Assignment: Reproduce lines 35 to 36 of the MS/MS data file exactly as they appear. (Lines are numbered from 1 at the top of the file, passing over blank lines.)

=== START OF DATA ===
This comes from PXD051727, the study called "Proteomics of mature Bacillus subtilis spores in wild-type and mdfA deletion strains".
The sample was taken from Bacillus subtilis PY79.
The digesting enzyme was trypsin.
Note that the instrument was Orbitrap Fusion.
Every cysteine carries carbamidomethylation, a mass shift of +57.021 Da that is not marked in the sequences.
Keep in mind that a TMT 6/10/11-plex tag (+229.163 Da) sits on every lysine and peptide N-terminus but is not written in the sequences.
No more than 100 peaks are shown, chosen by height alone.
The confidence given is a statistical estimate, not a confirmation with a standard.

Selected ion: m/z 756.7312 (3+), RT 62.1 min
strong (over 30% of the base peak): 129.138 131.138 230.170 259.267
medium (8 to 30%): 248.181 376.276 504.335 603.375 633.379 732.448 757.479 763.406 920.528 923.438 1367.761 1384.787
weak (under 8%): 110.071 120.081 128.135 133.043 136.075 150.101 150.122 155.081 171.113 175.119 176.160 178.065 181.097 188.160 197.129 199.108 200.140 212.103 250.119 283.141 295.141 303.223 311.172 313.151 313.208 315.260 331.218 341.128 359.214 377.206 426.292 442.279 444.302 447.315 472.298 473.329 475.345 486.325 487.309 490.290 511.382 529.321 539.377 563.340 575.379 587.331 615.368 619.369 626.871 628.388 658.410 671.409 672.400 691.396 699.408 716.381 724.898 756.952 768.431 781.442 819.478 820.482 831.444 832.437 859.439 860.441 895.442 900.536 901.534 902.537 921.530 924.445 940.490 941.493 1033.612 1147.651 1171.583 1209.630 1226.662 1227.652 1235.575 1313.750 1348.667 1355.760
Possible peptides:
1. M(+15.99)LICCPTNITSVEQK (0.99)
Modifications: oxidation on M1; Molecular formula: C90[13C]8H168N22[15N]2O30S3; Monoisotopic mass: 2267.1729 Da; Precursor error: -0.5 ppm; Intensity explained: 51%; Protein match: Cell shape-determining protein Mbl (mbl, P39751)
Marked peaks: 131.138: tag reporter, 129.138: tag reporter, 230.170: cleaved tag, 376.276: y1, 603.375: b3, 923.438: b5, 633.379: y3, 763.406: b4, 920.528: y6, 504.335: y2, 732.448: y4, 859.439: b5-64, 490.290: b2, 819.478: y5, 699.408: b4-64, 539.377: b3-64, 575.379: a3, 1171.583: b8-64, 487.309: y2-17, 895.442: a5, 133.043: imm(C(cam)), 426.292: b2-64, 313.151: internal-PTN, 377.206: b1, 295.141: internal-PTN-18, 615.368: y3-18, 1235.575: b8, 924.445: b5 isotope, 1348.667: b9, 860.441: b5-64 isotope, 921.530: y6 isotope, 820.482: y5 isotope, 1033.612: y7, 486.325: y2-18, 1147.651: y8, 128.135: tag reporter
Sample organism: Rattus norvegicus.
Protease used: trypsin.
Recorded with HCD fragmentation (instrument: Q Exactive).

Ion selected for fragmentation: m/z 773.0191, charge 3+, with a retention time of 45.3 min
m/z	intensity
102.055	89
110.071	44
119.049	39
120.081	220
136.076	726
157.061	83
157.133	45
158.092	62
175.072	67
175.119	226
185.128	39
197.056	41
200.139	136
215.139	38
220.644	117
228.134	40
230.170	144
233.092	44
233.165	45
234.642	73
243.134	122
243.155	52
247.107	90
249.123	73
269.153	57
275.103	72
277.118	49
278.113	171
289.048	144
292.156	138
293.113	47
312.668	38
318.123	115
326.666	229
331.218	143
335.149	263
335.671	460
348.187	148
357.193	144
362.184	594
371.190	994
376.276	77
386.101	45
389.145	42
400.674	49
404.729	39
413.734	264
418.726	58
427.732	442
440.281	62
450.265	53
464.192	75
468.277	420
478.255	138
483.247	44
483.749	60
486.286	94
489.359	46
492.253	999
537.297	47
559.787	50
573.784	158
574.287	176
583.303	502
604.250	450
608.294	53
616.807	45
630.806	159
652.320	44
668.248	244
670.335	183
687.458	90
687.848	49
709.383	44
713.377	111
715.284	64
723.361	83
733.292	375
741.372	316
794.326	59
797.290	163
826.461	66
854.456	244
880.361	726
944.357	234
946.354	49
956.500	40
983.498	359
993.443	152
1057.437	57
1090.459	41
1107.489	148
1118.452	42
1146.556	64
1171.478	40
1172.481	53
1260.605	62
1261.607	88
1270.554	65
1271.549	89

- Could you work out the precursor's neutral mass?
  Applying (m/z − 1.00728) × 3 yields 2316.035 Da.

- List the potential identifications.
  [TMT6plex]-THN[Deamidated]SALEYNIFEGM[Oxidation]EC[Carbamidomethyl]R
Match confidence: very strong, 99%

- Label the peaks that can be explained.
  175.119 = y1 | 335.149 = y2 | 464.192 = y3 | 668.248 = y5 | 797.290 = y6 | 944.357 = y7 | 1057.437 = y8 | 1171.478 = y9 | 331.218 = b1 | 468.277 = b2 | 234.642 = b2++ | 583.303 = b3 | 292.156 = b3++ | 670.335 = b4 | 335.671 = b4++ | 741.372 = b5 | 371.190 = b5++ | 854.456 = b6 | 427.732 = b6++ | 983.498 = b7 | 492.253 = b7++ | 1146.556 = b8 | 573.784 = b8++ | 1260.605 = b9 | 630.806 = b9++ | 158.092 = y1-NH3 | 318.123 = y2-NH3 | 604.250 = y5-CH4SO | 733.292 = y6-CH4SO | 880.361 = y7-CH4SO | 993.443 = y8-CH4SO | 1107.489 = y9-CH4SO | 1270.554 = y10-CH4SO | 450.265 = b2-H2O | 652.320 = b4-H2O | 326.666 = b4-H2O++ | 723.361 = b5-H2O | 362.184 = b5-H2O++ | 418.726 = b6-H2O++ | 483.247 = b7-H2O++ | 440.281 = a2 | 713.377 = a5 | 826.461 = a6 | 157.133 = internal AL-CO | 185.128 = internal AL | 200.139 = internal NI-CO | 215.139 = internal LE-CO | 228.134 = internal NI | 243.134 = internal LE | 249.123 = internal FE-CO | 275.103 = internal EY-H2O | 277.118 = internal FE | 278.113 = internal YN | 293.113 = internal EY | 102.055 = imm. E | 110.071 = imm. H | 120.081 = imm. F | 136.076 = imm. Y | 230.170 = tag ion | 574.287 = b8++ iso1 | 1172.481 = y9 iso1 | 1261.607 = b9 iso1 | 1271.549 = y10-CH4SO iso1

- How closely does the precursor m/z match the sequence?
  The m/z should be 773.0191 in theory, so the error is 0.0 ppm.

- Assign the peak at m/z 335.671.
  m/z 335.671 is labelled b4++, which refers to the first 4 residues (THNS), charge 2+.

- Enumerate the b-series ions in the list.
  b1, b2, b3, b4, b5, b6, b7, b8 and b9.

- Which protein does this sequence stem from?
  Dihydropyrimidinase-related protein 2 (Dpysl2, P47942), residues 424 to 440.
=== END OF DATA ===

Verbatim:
215.139	38
220.644	117